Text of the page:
The event times given are for the Traverse City/Interlochen area of Michigan. They may be different for your location.

Addendum

NE to SW Panorama

Northeast to southwest Panorama around the horizon at 10 pm tonight, September 7, 2020 showing the constellations discussed. Click on the image to enlarge. Created using Stellarium and GIMP.

 

09/04/2020 – Ephemeris – What area of the Moon is the Artemis program interested in?

September 4, 2020 Comments off

This is Ephemeris for Friday, September 4th. Today the Sun will be up for 13 hours and 3 minutes, setting at 8:13, and it will rise tomorrow at 7:10. The Moon, 2 days past full, will rise at 9:40 this evening.

Where will Artemis missions land when they get to the Moon? The Apollo missions mostly landed on the flat lunar seas which were really lava plains. The Artemis missions are headed to the Moon’s south polar regions. The Moon, unlike the Earth has very little axial tilt, so some of the crater floors at the poles are forever in shadow and near absolute zero, so are cold traps for volatile matter like water. Satellites over the years have found hydrogen over the south pole of the moon hinting that there is water ice there from impacting comets. There’s also crater peaks that are always in sunlight where solar panels can be erected to provide power throughout the month long lunar day. On the Moon, water is more precious than gold. There’s water in them thar craters!

The event times given are for the Traverse City/Interlochen area of Michigan. They may be different for your location.

Addendum

South pole ice

The south pole of the Moon where the presence of water ice is detected by the absorption of neutrons by the hydrogen atoms in the ice. Credit NASA/GSFC/SVS/Roscosmos. Notice a theme in the crater names here?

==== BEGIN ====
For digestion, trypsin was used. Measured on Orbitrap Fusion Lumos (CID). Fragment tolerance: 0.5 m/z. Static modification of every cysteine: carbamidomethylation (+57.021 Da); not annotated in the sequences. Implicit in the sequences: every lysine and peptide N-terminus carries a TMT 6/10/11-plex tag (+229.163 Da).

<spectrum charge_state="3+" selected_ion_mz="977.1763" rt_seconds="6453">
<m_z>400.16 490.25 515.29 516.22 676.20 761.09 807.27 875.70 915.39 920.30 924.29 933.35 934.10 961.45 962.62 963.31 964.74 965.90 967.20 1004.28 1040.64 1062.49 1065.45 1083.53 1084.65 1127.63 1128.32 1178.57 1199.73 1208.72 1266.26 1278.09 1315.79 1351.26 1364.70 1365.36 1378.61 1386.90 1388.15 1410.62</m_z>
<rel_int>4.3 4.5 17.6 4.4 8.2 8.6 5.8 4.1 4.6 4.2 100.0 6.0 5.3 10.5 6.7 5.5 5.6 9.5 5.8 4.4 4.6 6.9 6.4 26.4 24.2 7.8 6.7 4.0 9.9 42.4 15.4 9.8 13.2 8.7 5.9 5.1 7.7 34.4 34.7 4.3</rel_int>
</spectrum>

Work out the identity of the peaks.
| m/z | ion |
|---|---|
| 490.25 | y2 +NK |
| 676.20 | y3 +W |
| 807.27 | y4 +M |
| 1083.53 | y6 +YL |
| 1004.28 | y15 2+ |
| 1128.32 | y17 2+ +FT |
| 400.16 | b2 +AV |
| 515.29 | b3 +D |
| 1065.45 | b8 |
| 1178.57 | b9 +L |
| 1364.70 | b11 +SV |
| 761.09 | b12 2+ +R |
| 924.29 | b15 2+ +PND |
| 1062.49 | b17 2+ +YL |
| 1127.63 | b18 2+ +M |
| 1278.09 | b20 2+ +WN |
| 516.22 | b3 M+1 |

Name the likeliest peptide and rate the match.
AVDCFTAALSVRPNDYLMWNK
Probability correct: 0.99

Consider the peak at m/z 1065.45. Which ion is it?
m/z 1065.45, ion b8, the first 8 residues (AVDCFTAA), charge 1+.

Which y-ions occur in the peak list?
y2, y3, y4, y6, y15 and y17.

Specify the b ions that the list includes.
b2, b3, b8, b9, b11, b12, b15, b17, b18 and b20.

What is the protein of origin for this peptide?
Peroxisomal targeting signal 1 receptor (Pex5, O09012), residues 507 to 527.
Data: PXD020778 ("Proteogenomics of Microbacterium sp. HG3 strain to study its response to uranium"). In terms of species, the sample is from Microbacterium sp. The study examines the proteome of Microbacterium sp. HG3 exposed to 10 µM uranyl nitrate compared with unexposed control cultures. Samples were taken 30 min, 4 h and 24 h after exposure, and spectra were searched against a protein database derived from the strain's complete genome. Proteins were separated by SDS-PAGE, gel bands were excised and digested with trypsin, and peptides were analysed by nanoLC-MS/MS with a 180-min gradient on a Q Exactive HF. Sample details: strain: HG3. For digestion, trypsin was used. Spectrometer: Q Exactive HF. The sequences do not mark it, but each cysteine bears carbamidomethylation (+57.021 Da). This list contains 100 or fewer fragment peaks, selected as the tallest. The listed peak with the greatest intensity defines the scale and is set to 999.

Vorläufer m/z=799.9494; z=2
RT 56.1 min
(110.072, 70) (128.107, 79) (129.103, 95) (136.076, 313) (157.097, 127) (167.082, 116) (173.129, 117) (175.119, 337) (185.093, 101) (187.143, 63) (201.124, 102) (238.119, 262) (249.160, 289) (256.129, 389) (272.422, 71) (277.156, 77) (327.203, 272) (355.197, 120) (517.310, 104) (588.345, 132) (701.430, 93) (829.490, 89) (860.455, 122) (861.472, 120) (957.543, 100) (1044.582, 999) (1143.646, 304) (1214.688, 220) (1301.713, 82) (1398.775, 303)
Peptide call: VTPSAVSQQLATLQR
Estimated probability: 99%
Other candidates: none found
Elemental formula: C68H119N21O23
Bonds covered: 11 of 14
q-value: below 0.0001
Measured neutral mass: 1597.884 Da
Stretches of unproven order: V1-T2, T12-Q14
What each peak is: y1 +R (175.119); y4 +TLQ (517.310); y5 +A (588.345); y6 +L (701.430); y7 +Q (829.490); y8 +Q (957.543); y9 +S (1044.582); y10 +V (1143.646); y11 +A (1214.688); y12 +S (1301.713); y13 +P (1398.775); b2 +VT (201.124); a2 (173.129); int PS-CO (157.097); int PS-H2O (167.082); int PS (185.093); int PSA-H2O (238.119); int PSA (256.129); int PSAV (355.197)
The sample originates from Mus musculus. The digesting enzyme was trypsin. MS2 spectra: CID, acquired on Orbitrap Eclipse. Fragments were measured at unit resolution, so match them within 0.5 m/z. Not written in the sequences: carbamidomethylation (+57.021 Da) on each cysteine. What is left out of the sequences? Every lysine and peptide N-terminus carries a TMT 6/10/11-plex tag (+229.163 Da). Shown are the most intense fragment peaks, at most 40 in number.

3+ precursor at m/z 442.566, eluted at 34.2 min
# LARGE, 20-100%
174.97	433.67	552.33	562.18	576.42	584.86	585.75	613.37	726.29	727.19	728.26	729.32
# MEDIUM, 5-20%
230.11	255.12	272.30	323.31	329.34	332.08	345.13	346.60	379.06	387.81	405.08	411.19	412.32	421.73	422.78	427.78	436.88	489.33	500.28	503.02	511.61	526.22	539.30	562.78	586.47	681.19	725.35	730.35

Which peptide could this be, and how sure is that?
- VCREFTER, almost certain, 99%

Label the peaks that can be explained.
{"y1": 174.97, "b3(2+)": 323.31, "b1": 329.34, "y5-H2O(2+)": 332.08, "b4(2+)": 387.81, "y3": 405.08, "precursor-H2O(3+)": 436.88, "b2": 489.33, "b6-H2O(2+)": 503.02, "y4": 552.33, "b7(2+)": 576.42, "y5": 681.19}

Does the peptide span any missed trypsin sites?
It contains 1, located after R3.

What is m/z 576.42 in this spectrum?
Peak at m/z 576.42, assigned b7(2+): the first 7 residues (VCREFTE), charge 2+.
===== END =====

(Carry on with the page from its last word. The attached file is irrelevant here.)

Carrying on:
09/03/2020 – Ephemeris – Why is the new NASA Moon landing program called Artemis?

September 3, 2020 Comments off

This is Ephemeris for Thursday, September 3rd. Today the Sun will be up for 13 hours and 6 minutes, setting at 8:14, and it will rise tomorrow at 7:09. The Moon, 1 day past full, will rise at 9:20 this evening.

Why is the new NASA crewed Moon landing program called Artemis? And why is it crewed, and not manned? Artemis was a Greek deity and Apollo’s twin sister. He was the god of the Sun and she was goddess, among other things, of the Moon. So she has a greater connection to the Moon than Apollo did. Spacecraft now-a-days are crewed, rather than manned to denote that both sexes are chosen to be astronauts in nearly equal numbers now. Of course that’s crewed spelled c-r-e-w-e-d, not c-r-u-d-e, though they sound the same. Deities of the Moon tend to be female be they Artemis, Cynthia, Luna, Selene, or Chang’e. Astronomers use Cynthia, Luna, and Selene (pronounced Sel-e-nae) in naming various aspects of the Moon and Chang’e is the goddess that the Chinese name their lunar landers after.

The event times given are for the Traverse City/Interlochen area of Michigan. They may be different for your location.

Addendum

NASA Artemis Logo

The logo chosen by NASA for the Artemis Program. The blue crescent at the bottom represents the earth. The gray ball at the top is the Moon. The curved red path is the stylized return path from the Moon to the Earth of the Orion capsule. Credit: NASA.

Artemis, goddess of the hunt and the Moon.

Artemis, goddess of the hunt and the Moon. Credit: Disney (Fantasia) source Daily Kos.

 

Categories: Mythology, NASA, The Moon Tags:

09/02/2020 – Ephemeris – Let’s look at a the naked-eye planets for this week

September 2, 2020 Comments off

This is Ephemeris for Wednesday, September 2nd. Today the Sun will be up for 13 hours and 9 minutes, setting at 8:16, and it will rise tomorrow at 7:08. The Moon, at full today, will rise at 8:58 this evening.